An important element of that effort will be a high-speed rail link, earmarked to open by about 2019, that will whisk passengers from Beijing to Chongli in just 50 minutes, compared with the present three to four hours drive. An expressway from Beijing to Chongli and many more new roads are planned, and two airports will be built.
"What the Games are going to do is create important transport links in Jing-jin-ji, and these will benefit Zhangjiakou in particular," Chen says. "Over the next few years the Games will help Zhangjiakou finally shed its cloak of poverty. If things go according to plan, Chongli will become a shining city that eventually will be renowned for its leisure and tourism industries."
Zhao Qiong, marketing director at Genting Resort Secret Garden, a winter resort located where Games events will be held, says that this month more than 8,000 construction workers are to start work on facilities for the Games.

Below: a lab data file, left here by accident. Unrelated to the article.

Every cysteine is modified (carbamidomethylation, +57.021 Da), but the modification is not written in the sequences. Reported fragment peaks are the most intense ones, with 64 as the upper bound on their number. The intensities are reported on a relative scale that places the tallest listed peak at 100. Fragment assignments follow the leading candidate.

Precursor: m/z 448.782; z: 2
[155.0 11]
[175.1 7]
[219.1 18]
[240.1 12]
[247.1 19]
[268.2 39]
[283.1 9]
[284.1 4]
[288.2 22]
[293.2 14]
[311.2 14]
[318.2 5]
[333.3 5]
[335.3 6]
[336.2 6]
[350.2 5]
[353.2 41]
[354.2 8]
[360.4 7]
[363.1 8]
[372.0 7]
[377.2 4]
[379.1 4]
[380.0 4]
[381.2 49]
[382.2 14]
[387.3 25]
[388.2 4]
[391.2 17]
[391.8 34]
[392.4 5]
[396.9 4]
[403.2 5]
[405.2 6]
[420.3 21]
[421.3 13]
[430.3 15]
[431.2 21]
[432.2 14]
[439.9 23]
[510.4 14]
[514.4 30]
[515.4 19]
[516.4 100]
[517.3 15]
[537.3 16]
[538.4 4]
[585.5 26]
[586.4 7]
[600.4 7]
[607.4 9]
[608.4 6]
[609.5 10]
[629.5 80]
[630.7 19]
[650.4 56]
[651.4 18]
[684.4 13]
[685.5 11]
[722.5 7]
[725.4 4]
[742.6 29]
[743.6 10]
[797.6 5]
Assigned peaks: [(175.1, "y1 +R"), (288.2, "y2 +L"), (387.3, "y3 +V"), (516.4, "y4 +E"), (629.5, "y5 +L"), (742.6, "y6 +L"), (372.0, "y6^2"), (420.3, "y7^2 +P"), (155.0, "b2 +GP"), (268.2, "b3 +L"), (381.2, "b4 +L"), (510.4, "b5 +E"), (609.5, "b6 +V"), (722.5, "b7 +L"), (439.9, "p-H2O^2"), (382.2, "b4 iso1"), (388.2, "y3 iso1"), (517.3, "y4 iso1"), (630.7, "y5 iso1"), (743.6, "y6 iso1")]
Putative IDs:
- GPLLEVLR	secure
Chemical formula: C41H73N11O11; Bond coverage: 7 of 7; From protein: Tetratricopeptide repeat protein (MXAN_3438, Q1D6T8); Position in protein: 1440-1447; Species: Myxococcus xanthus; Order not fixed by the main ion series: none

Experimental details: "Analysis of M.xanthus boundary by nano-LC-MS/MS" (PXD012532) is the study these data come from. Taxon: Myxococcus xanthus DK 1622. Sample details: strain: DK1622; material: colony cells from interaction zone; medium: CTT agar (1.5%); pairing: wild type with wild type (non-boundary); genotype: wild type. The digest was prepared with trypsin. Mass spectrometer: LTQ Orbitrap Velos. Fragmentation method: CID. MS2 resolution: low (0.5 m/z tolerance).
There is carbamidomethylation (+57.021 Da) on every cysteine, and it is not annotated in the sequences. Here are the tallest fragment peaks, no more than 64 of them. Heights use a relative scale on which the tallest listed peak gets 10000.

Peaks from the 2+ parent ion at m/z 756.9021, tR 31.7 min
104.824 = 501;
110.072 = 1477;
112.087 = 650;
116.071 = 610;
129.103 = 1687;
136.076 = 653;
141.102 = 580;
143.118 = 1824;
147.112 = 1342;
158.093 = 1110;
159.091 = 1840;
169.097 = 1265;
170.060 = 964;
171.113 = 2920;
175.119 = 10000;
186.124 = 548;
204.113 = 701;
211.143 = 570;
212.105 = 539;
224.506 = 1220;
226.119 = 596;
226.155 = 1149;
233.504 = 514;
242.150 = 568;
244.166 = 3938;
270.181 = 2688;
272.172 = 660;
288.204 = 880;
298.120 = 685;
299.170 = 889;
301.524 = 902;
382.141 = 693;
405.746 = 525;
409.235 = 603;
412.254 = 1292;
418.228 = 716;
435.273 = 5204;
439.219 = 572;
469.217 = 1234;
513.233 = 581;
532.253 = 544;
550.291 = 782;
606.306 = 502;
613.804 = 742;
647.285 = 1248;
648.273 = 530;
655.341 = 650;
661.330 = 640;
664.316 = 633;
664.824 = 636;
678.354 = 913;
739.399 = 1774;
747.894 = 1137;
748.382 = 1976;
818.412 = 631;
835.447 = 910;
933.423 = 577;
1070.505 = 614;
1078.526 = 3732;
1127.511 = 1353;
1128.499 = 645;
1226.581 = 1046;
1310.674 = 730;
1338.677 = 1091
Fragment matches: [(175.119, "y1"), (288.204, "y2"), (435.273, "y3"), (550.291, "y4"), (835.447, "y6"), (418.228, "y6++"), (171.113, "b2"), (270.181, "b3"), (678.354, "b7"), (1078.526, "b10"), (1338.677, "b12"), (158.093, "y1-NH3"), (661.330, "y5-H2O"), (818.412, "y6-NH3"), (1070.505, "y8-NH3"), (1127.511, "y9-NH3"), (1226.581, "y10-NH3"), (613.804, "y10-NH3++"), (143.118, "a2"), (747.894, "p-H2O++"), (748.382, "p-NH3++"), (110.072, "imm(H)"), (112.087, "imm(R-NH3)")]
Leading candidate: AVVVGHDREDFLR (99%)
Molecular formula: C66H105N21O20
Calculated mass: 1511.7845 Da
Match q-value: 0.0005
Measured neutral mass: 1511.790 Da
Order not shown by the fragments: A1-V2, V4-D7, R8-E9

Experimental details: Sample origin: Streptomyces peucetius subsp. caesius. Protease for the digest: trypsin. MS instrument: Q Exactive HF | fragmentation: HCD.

The resort now has 35 pistes, and another 53 will be built before 2022, three years earlier than had been planned. Genting has a five-star hotel there, and another five will be built soon, Zhao says.
On July 27 China Business News reported that authorities were formulating the country's first regional air control plan and that control measures in Jing-jin-ji were top of the agenda. Five days earlier, Beijing and Tianjin had pledged 860 million yuan in funding to support air quality control in Hebei, the magazine said, and 5.9 billion yuan would be spent on such measures in Jing-jin-ji this year.
"The government has pledged to protect the environment, and steps being taken now are making that a reality," says Wu Qi, managing partner and CEO of Roland Berger Greater China. "Hosting the Games brings with it international scrutiny, and that is going to speed up the implementation of pollution control measures for the region and bring other measures for protecting the environment."